As donations made in cash and other valuables to some of the “rich temples” in the country surged after demonetisation, causing the taxman to take note, the governing bodies of some of these places of worship have begun giving unprecedented emphasis on shifting to a cashless system.
Taking the lead, the Tirumala Tirupati Devasthanams (TTD), which manages the Sri Venkateswara Swamy Temple at Tirupati in Andhra Pradesh, has drawn up a plan with the technical support of Tata Consultancy Services (TCS) to provide “enhanced services for the visiting pilgrims”, the essence of which is adoption of electronic mode of transactions. “In order to hold accountability and ease day-to-day transactions, the TTD Board has made arrangements for e-donations, e-hundi, e-publications, e-challan, e-darshan, e-accommodation and e-seva,” said an official.
The temple, touted as the world’s richest temple, receives roughly R1,100 crore as donations (hundi collections) from devotees every year or about R3 crore a day. The inflows have seen a jump after R500 and R1,000 notes ceased to be legal tender: hundi collections grew to about R4.2 crore a day over the last week.
The TTD board, along with TCS as technology partner, has in fact been providing services in the areas of darshan, accommodation, ladoo prasadam distribution and books. While these are a few conventional services, the TTD management is now working to develop an integrated next-generation application with futuristic technologies and data analytics for donor management along with better system operating procedures.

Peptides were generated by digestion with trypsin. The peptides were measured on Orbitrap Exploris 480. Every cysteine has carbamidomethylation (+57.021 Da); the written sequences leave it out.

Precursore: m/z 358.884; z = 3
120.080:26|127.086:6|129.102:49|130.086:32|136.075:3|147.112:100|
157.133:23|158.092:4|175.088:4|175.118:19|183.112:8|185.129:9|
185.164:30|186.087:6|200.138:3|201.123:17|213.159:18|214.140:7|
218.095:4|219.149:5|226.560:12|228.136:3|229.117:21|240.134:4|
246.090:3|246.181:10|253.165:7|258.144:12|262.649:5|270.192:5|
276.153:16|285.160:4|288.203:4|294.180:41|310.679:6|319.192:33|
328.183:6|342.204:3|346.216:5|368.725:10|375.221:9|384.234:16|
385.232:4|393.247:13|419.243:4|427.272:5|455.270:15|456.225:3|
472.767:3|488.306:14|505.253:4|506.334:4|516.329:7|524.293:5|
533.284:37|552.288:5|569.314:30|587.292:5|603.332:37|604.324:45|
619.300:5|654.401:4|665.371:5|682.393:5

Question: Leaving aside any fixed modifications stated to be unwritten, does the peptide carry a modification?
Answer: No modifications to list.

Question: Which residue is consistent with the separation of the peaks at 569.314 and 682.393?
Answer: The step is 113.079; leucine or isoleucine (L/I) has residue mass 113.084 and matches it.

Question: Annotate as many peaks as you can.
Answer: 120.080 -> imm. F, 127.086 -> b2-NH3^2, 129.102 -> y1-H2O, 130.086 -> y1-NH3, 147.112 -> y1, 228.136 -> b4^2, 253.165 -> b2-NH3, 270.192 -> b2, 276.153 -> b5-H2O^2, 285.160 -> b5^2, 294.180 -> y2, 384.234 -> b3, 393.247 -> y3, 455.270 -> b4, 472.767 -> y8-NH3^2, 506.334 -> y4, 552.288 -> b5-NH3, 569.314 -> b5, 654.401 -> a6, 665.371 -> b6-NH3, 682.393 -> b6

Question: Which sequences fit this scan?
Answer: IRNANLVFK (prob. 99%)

“TCS, as part of corporate social responsibility (CSR) activities, has been working with TTD towards enriching better pilgrim experience and implemented various improvements, including new online web portal enabling faster booking of sevas, darshan, refining donor management system, better system operating procedures, etc,” a TCS spokesperson said. “The online booking, arjitha seva tickets, accommodation, e-hundi, demat, e-books are just a few to mention. But still there is a long way to go and need to integrate the system by developing a next generation application,” a TTD board member told FE.
“Last week, we saw hundi collection of R4.2 crore/day, an increase from R2.5 crore/day with over 49,500 pilgrims visiting the temple. While it is difficult to say whether it is accounted for or unaccounted, generally devotees save for a year and then offer the same to god,” the official said. The temple receives offerings from devotees in cash, jewellery, gold, silver, property deeds and demat share transfers.